WikiLeaks founder Julian Assange said he will help tech companies fix flaws cited in the CIA documents leaked by the hacktivist organization, but Silicon Valley doesn’t seem to be interested, according to a report by The Guardian.
WikiLeaks recently dumped a trove of CIA documents, dubbed “Vault 7,” revealing hacking tools used by the agency to spy via smart devices, such as TV’s and mobile phones. Documents also revealed a special hacking division dedicated to developing and gathering flaws to manipulate iOS and Android devices.
On Thursday, Assange offered to help tech companies by handing over more information on the CIA’s hacking tools.
"We have decided to work with them, to give them some exclusive access to some of the technical details we have, so that fixes can be pushed out," Assange said in a press conference at the Ecuadorian embassy in London.
However, Silicon Valley believes the leaks aren’t that much of a concern and are instead worried about Assange’s alleged ties to Russia, the Guardian reported.
“The fact that Julian Assange is offering to selectively disclose vulnerability information to affected companies is better than revealing it to all and sundry, but it depends on the veracity, accuracy and currency of that information,” BullGuard CEO Paul Lipman told the Guardian . “I don’t think WikiLeaks is the first stop for tech companies looking to solve vulnerabilities,” he added.
Apple addressed the exploits mentioned in Vault 7 on Wednesday, stating the vulnerabilities had already been fixed. Meanwhile, Google said it had reviewed the documents and believed that its operating systems were secure and not at risk of an attack.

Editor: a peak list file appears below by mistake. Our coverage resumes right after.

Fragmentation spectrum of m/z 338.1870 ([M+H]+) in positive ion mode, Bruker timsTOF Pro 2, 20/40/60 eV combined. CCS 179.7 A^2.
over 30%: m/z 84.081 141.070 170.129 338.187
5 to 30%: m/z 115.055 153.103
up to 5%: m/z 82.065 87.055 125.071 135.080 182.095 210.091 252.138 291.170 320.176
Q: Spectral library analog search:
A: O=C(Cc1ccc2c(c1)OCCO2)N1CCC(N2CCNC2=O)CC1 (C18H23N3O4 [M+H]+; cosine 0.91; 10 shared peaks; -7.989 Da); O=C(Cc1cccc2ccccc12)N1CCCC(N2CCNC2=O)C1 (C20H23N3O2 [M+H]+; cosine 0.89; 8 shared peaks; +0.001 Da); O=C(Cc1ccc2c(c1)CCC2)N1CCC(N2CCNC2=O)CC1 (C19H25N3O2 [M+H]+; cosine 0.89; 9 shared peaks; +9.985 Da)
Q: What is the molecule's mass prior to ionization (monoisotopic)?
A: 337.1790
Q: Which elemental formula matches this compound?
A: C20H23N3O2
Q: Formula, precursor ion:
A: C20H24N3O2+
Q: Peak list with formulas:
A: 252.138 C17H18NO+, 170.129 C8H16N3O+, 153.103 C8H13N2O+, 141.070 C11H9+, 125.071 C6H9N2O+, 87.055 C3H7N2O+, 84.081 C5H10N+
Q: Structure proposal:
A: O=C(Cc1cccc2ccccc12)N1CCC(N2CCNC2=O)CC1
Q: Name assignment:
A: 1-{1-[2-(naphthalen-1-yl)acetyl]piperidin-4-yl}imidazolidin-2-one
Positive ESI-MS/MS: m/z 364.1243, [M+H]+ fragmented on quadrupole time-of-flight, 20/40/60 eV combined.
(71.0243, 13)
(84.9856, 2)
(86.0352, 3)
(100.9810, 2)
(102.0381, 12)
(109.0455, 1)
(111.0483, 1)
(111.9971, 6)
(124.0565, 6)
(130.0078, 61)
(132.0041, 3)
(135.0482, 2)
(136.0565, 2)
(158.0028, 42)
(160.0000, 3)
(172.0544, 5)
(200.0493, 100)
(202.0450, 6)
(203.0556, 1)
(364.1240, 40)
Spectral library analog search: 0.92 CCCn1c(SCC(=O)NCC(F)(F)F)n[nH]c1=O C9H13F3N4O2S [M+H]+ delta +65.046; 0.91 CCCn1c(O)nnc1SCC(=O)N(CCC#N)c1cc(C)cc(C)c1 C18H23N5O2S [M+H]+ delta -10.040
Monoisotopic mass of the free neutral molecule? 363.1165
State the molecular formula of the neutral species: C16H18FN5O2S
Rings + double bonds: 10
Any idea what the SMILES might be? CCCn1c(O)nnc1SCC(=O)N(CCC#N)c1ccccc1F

Julian Assange and Russia
During the press conference, Assange tried to back away from accusations linking him to Russia and said the WikiLeaks operation was “a neutral, digital Switzerland.”
However, some experts question the organization’s motives, pointing to alleged ties between WikiLeaks and Russia.
“Everything they have done over the last few months suggests they are operating as a front for a different leaker [Russia],” Ryan Kalember, SVP of Cybersecurity Strategy at Proofpoint, told the Guardian .
Kalember added the apparent ties to the Kremlin and WikiLeaks’ record of publishing identifying information about individuals has dwindled trust in the organization.
“No one in the information security community really trusts him and his motives,” he said. “I think at this point Assange is effectively acting in the service of the Russian government, whether intentionally or not,” said Kalember.
Assange has been viewed as favoring Trump after WikiLeaks released hacked emails from the Democratic National Committee and Hillary Clinton's campaign chairman John Podesta last year. Top U.S. intel officials believe Russia hacked Democrats to help President Donald Trump win the election last November. A Russian state-backed group called Cozy Bear is believed to be behind the DNC hacks last year. The release of hacked documents had a major impact on Clinton’s presidency bid, leading her to lose the election to Trump.